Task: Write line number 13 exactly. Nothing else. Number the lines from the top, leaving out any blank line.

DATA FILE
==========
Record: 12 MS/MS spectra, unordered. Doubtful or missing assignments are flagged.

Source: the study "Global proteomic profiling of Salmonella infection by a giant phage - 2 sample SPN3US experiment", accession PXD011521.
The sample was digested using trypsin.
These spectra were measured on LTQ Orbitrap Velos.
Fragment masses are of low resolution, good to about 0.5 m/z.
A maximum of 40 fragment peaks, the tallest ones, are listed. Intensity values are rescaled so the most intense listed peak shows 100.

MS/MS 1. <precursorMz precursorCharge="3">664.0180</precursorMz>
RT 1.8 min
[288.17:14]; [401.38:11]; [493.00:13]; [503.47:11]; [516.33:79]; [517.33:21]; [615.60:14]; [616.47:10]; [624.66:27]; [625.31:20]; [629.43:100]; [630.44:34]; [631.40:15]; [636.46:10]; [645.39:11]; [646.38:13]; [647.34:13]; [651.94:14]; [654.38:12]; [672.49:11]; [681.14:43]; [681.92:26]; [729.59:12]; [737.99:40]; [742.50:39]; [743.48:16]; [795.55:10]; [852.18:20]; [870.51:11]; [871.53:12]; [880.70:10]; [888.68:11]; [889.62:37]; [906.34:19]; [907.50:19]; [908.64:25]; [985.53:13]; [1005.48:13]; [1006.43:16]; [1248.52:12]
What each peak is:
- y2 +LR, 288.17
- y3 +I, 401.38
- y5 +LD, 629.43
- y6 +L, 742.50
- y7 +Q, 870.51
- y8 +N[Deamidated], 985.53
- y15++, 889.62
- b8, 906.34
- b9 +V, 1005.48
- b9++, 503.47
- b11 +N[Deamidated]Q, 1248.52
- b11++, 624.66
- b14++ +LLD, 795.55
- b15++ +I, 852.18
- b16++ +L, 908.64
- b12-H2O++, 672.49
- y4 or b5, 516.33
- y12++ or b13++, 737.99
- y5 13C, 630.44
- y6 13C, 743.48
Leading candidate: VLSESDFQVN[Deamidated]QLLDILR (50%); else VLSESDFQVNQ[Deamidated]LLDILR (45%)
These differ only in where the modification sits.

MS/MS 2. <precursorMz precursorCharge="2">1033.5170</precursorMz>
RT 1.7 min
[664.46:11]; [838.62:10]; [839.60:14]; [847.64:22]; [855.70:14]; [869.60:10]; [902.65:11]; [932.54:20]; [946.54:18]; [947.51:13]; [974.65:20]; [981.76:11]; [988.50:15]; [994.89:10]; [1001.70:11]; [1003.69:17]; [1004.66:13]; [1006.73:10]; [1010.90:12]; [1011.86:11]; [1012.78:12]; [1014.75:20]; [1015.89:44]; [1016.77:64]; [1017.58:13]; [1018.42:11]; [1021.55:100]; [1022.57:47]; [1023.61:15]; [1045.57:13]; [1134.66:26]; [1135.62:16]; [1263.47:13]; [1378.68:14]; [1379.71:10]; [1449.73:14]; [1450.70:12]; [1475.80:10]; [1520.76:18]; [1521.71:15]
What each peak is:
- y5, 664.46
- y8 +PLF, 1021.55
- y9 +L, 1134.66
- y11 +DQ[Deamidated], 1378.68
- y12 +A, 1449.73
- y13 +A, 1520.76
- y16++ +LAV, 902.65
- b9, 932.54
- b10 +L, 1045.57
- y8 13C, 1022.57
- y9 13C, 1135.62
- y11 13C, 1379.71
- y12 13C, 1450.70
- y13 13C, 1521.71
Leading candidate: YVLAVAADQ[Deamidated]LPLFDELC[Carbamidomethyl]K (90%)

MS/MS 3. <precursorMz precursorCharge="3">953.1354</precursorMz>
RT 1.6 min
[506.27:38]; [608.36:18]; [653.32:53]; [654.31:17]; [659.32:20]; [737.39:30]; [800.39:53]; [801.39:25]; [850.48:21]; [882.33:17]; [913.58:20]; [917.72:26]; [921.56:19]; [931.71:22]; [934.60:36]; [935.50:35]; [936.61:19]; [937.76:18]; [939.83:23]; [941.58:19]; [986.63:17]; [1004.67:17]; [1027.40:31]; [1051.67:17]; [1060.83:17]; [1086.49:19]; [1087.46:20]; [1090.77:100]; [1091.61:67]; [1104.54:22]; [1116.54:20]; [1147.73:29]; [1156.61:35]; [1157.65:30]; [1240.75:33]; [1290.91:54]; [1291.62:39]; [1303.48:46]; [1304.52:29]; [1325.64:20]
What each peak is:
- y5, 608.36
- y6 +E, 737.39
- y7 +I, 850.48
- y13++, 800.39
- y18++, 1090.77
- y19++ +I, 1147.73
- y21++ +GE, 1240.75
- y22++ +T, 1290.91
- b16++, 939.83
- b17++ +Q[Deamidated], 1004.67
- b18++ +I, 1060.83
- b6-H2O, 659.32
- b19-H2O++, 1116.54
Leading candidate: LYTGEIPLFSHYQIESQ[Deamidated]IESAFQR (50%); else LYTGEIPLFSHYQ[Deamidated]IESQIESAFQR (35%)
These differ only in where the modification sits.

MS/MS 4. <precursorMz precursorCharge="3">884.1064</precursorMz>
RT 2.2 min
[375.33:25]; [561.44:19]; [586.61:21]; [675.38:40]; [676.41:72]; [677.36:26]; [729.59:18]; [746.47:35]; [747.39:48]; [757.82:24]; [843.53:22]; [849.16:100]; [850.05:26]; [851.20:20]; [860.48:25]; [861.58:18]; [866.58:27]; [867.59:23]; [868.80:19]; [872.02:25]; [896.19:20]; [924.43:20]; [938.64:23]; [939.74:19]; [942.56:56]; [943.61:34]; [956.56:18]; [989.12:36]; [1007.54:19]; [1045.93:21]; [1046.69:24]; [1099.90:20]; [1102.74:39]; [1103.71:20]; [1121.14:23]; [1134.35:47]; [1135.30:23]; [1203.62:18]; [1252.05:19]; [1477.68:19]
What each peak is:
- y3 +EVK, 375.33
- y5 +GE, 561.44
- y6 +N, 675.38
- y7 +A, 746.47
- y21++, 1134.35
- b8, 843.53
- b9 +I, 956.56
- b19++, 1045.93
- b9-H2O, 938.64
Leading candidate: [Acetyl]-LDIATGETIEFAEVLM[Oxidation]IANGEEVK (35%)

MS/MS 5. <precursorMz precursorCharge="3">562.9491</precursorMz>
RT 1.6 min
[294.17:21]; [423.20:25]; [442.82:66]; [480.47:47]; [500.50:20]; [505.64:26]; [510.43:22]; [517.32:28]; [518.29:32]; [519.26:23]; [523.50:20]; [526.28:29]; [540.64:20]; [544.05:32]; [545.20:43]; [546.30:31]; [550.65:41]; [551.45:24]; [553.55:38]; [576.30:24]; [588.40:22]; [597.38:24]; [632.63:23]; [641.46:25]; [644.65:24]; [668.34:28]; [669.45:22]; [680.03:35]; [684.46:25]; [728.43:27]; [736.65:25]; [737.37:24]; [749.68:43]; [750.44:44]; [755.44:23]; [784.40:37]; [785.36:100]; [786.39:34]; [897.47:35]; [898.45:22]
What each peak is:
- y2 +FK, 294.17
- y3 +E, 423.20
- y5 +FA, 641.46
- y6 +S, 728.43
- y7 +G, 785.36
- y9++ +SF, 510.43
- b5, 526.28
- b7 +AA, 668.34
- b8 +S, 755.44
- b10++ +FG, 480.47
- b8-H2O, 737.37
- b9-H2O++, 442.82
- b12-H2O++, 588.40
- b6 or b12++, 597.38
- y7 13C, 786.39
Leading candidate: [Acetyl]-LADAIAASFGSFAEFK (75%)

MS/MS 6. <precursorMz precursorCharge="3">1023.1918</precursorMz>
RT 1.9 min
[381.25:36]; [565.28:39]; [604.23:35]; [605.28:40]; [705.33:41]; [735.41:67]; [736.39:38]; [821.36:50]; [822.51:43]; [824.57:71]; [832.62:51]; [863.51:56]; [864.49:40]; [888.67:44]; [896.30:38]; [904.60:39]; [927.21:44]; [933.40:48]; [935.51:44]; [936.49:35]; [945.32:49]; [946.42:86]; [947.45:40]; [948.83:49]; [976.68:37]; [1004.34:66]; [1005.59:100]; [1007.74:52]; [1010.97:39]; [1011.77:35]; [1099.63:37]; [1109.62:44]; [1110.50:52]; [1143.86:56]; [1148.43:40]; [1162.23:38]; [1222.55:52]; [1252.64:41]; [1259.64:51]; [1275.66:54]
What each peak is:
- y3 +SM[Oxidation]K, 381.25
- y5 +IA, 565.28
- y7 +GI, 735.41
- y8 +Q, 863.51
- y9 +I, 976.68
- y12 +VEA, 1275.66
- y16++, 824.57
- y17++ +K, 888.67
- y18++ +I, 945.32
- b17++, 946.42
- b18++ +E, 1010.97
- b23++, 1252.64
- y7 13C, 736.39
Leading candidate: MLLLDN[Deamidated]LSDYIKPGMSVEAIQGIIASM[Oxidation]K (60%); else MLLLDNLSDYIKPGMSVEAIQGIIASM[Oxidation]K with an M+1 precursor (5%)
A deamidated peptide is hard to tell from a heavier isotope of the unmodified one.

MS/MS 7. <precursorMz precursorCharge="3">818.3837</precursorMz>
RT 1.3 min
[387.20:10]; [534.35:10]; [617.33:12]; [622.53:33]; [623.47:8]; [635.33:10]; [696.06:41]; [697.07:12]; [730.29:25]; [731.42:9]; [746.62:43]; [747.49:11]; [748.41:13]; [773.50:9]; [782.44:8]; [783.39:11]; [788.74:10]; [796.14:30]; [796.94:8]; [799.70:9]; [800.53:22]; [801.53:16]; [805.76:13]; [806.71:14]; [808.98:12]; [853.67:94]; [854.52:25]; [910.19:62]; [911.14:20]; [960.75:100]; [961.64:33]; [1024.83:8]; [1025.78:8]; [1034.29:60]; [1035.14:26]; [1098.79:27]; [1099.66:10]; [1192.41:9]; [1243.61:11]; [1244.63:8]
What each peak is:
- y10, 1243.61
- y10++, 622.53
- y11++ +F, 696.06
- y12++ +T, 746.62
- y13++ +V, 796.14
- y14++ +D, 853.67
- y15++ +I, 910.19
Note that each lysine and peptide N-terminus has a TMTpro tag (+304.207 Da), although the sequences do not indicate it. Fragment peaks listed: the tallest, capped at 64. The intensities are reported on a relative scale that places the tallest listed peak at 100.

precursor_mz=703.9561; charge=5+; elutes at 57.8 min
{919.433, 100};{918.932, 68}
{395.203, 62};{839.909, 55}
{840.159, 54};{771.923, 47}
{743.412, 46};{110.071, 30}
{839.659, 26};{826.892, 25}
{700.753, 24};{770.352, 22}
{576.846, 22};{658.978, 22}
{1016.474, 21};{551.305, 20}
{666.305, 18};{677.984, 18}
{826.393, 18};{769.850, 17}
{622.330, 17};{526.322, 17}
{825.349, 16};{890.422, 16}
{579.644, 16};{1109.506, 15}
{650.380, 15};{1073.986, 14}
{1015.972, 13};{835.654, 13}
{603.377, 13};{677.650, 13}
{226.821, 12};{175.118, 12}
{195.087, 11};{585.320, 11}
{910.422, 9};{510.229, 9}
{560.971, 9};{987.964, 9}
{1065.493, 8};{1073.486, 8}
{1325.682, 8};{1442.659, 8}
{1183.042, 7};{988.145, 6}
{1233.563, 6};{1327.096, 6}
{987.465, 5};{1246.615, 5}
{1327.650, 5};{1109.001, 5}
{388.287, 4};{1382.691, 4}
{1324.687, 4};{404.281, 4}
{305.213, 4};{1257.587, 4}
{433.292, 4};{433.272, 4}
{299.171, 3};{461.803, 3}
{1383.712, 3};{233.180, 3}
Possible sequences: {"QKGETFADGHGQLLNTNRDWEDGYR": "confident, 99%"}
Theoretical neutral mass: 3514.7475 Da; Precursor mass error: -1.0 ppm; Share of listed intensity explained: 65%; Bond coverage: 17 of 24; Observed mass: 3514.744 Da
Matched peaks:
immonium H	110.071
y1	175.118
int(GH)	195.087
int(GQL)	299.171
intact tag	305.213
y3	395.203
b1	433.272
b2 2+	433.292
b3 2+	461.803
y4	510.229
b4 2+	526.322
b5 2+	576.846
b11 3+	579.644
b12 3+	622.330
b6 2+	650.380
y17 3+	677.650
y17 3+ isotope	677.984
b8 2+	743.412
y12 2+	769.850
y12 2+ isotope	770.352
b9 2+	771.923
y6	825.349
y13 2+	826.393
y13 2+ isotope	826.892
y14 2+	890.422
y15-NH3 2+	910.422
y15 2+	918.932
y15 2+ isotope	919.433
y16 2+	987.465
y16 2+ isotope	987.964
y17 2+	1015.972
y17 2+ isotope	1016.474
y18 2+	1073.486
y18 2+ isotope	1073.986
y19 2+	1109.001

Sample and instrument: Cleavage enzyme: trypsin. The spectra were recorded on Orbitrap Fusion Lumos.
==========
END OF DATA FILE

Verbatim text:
- y5 +LD, 629.43